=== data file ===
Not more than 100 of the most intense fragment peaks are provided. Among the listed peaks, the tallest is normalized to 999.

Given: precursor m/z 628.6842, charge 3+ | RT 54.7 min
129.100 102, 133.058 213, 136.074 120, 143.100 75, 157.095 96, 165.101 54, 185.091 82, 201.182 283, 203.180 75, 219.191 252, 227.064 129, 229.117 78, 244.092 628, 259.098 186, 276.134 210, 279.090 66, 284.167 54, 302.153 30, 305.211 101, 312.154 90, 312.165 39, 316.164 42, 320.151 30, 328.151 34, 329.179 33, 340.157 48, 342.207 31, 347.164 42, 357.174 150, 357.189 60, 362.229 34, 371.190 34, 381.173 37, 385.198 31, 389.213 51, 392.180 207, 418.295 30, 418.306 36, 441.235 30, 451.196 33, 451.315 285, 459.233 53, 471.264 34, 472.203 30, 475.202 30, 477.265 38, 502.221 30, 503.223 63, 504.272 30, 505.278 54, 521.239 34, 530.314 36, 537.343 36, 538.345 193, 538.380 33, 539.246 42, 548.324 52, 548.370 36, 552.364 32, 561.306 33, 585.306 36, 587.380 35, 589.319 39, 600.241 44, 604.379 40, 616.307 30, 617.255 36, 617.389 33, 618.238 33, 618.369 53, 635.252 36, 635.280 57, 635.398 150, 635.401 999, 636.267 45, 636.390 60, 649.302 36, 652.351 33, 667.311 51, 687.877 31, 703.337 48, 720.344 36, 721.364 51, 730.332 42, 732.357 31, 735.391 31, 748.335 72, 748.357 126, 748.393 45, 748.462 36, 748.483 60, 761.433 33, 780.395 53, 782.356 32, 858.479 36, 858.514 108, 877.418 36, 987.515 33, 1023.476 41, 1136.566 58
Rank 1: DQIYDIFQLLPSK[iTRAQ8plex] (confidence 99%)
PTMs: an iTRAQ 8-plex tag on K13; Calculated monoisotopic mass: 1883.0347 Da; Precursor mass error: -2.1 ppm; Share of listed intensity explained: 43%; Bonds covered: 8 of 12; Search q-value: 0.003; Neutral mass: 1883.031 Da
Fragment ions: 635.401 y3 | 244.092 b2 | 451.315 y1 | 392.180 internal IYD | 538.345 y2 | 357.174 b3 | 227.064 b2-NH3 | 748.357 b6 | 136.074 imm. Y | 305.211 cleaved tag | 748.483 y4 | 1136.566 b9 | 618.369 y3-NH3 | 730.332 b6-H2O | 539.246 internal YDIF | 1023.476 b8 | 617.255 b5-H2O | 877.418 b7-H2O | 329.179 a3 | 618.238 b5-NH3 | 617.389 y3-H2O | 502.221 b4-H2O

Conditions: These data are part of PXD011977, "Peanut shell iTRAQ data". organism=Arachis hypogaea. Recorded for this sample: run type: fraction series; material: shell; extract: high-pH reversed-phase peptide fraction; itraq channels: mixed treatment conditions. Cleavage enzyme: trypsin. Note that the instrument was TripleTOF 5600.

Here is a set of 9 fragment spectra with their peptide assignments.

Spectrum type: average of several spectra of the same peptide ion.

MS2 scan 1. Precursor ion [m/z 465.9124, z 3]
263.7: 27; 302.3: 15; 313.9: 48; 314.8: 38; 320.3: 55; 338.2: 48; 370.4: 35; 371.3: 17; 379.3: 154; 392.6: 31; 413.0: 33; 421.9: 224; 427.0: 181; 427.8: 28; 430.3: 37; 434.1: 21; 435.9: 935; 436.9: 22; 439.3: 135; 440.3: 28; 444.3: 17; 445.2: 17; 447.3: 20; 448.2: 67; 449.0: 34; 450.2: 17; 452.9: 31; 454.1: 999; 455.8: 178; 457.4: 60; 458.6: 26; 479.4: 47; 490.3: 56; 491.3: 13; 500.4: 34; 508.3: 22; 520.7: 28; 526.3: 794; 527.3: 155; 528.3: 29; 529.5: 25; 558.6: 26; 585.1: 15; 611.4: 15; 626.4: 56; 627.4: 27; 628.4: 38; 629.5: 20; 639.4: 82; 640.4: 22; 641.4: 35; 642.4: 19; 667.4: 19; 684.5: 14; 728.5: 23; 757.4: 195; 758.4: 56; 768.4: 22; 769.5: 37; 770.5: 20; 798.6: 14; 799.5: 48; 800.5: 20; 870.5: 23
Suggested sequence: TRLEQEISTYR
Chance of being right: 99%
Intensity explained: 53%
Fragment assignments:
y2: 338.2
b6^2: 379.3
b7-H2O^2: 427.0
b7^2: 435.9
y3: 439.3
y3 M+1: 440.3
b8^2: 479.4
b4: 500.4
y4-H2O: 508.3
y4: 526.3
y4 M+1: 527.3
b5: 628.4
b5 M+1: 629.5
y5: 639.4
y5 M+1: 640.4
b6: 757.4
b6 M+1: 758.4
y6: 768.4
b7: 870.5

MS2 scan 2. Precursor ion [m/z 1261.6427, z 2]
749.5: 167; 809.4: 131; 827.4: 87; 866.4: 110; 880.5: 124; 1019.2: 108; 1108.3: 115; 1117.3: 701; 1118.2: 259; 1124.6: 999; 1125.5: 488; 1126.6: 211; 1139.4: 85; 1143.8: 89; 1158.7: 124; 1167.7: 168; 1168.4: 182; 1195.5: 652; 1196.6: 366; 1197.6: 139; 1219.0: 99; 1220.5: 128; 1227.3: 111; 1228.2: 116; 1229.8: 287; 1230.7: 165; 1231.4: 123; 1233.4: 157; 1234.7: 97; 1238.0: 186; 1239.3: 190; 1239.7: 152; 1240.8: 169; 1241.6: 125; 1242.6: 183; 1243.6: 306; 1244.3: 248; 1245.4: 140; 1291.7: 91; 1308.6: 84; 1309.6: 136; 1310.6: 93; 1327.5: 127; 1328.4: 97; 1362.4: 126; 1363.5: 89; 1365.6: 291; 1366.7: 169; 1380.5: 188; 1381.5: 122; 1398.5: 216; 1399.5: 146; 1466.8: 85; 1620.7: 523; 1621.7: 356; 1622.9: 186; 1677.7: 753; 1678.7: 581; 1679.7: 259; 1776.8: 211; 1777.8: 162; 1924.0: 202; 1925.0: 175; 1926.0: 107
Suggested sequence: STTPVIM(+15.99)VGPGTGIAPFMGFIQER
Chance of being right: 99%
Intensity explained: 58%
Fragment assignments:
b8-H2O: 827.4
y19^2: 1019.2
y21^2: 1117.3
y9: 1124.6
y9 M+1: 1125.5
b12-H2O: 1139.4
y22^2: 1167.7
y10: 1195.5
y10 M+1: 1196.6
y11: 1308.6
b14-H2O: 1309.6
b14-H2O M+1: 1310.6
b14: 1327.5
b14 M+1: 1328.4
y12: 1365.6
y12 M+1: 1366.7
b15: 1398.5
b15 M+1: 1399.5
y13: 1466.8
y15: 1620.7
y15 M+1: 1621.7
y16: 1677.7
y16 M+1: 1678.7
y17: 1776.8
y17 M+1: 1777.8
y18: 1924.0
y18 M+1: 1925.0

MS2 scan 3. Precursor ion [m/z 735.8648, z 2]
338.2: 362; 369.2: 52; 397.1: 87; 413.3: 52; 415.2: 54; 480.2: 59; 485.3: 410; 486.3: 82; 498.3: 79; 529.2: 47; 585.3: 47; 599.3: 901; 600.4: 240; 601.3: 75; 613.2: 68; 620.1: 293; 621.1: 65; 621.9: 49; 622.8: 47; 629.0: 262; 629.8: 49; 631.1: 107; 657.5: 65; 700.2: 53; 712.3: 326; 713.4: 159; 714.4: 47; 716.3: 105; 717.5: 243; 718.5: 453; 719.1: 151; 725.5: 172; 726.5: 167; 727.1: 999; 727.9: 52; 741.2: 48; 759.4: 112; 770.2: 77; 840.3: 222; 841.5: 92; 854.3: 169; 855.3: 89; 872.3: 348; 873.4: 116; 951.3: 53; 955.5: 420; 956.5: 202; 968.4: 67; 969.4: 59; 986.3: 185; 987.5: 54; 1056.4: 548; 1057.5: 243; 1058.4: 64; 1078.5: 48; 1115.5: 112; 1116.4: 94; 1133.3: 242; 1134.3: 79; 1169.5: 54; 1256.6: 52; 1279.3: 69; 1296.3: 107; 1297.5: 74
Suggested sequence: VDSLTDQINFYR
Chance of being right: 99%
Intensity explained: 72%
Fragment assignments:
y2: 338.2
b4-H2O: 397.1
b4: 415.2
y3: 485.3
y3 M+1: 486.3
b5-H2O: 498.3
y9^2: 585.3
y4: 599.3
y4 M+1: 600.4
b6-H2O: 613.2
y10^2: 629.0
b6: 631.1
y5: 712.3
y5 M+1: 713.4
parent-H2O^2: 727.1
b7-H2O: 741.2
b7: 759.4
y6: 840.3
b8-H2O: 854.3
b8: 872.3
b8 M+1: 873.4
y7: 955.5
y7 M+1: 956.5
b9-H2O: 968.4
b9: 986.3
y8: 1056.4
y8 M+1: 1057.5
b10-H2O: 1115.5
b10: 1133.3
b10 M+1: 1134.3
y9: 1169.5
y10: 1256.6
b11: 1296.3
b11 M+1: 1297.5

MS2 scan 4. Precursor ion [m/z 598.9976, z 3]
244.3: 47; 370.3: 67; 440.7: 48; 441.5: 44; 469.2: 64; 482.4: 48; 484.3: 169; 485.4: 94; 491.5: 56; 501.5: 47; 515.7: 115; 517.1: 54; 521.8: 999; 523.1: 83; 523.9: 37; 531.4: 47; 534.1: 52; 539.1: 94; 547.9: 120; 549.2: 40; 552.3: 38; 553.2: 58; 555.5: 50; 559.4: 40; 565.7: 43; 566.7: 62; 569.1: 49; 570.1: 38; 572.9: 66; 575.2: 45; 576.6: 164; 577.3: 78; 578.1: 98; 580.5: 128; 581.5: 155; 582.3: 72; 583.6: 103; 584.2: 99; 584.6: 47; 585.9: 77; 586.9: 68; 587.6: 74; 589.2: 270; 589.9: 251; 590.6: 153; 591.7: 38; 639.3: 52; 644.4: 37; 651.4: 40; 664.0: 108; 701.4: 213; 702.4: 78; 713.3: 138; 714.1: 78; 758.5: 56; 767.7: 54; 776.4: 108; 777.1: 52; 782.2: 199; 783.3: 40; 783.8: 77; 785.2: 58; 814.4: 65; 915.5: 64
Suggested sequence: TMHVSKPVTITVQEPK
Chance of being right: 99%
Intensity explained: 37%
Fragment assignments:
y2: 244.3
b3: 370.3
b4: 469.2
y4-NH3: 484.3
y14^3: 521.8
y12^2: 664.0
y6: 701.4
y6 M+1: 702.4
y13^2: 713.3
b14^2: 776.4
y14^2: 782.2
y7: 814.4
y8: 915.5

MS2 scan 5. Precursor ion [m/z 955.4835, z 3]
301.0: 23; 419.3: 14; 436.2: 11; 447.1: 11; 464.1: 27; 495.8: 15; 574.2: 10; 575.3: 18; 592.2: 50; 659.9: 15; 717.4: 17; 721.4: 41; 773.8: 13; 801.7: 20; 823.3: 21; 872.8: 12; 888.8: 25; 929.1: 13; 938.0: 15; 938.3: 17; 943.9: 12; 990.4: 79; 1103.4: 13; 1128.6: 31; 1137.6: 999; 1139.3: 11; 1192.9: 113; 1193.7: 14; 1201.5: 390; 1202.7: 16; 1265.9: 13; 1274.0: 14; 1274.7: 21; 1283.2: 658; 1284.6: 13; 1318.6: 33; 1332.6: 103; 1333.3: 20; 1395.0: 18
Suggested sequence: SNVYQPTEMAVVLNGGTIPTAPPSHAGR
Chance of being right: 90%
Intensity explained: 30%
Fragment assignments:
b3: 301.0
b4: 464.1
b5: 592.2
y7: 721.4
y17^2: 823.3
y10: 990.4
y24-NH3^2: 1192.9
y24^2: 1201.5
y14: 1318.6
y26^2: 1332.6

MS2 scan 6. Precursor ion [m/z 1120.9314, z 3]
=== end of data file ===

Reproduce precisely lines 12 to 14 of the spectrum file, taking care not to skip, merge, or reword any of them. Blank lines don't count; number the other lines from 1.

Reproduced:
Suggested sequence: TRLEQEISTYR
Chance of being right: 99%
Intensity explained: 53%